“It can be pretty intense,” Sutton says. “You’re looking for chemicals that will disinfect and clean well without leaving a residue and are going to be healthy for the kids.”


Another aspect of protecting a vulnerable child population is screening who will come into contact with them. BSCs who work with K-12 schools need to be extremely particular in their hiring practices.

“We’re pretty careful about screening in general, but our standards for educational facilities are very high,” Sutton says.

A common concern in K-12 schools that are switching to outsourced cleaning is regarding the new janitorial staff; parents read news articles about janitors with criminal tendencies and want to know their children are going to be safe.

It’s not uncommon for BSCs to provide the opportunity for former in-house employees to reapply with the vendor, Lustig says, so sometimes staff is retained.

The janitors working in schools for PMM undergo thorough background checks, including sex offender lists in all 50 states and fingerprinting.

The amount of training needed for school janitors is a bit more intensive than for a typical office-cleaning position, Lustig says.

“The first time they see an art project go awry, they want to run out of the school if they’re not trained properly,” he says. “Schools get trashed, and the expectation is, the school is going to be ready at a very high level the next day, so if you’re not extremely detail-oriented as a company, it’s probably not a good place for you.”

Know your customers

The work itself in educational facilities is quite different from most other accounts. Carpet work, for instance, might have similar specs to other types of accounts, but the actual work is going to be more labor-intensive.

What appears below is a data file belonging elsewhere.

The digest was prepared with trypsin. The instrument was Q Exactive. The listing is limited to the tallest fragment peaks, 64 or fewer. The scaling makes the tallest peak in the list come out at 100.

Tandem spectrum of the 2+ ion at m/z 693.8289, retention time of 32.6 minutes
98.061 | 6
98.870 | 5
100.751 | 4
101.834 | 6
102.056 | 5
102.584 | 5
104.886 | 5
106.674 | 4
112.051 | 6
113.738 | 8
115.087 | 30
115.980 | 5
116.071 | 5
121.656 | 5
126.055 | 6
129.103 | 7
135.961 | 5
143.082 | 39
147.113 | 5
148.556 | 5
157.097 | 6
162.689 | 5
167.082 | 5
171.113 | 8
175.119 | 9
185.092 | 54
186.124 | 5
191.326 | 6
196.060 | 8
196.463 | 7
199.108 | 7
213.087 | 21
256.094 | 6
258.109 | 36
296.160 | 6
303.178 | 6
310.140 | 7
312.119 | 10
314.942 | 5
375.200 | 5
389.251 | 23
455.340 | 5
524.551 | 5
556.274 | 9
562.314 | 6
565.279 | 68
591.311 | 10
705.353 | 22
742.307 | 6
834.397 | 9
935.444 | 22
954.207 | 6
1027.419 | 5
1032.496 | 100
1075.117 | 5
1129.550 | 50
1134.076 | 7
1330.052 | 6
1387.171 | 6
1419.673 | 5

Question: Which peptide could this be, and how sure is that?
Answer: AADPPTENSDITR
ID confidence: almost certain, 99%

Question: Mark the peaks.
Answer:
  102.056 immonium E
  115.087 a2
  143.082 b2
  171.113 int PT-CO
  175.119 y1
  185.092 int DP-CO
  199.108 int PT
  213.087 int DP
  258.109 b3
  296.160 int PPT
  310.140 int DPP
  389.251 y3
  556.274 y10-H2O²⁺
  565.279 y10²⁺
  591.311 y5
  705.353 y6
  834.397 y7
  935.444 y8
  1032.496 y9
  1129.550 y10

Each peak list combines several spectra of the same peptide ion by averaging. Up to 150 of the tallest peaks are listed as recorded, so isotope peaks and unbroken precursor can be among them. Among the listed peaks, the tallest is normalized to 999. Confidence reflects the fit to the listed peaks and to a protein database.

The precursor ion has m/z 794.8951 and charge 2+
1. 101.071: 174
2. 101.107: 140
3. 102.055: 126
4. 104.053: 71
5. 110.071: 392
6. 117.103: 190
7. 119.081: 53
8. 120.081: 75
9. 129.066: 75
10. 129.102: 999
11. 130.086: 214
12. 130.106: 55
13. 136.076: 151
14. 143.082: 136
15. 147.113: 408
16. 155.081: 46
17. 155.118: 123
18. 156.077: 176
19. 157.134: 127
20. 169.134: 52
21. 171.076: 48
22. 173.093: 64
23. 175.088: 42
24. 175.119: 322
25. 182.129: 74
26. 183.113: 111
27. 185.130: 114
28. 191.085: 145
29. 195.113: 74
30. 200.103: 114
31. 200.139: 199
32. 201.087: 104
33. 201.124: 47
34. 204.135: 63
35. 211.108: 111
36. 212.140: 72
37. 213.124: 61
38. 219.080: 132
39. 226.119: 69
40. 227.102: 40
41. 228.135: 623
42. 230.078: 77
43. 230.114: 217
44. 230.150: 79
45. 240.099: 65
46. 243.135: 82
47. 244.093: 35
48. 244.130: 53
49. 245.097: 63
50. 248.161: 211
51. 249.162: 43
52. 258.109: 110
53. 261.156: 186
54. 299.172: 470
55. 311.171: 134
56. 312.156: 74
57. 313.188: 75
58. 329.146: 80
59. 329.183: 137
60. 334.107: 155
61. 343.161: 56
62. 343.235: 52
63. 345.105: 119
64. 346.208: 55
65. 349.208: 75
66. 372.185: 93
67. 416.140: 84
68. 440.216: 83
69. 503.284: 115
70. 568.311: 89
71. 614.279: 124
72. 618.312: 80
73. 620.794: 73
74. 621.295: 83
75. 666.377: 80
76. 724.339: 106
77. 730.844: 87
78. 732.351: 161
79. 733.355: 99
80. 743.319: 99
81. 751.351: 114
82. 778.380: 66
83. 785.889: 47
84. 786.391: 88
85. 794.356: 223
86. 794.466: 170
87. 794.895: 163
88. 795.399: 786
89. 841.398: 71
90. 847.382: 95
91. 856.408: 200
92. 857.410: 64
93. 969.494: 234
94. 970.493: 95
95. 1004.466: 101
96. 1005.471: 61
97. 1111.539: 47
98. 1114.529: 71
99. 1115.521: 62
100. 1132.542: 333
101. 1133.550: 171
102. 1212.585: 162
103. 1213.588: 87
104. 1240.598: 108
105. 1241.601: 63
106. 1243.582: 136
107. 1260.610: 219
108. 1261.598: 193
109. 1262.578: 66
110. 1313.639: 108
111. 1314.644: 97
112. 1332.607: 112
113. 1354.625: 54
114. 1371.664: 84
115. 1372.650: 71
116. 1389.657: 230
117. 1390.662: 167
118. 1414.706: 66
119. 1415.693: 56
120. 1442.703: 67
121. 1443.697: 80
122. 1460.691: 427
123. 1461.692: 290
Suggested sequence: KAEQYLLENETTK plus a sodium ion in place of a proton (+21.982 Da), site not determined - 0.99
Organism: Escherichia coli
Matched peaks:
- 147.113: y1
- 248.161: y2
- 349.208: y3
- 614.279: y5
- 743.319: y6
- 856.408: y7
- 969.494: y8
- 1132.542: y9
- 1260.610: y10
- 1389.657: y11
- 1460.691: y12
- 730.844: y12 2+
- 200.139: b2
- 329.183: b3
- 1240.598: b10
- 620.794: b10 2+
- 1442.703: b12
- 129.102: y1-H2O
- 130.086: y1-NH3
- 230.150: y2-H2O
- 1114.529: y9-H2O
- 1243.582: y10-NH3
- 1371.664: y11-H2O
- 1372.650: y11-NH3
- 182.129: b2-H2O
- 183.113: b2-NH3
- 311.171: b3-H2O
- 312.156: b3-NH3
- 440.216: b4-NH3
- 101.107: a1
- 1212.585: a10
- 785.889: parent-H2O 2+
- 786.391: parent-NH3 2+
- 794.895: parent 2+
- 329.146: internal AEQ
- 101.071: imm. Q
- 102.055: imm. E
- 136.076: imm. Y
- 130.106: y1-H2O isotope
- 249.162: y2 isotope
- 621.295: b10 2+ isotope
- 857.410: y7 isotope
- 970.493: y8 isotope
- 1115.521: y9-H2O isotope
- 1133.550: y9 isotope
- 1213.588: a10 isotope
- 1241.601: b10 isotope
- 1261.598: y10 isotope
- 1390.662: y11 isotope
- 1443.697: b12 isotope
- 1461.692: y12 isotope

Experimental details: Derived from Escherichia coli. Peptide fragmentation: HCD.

“For example, vacuuming — the spec would be different in that you perform a full vacuum every night,” Sutton says. “But the workloading of a ‘full vacuum’ is different than doing an office space, because you’re vacuuming up food crumbs and other items, like macaroni ground into the floor.”

Because the nature of the work is so tied to the health of occupants, BSCs become much more of a partner to schools. Generally, they are very involved in the cleaning procedures compared to most other commercial clients.

In the privately-owned day care center serviced by Better Business Cleaning, the owner is very particular about the chemicals used on carpets.
“That’s one of the few places and one of the few people we are involved with who has an elevated concern for products used on the floor,” Sutton says.
The company also services a large private school, with which it partners on an innovative waste management program that involves recycling and composting of organic waste.

Universities are a completely different type of situation from most other types of accounts, Lustig says. They are literally communities unto themselves, and need 24/7 attention.

“It becomes a much more complicated piece of work with a lot of moving parts,” he says. “People live there, they’re open year-round, you have big sporting events and parents weekends and it’s a myriad of different events and activities going on all the time.”

It takes a different kind of company commitment to handle educational accounts well, Lustig says.

“You need better management and you have to be willing to invest in the infrastructure and quality programs and training,” he says.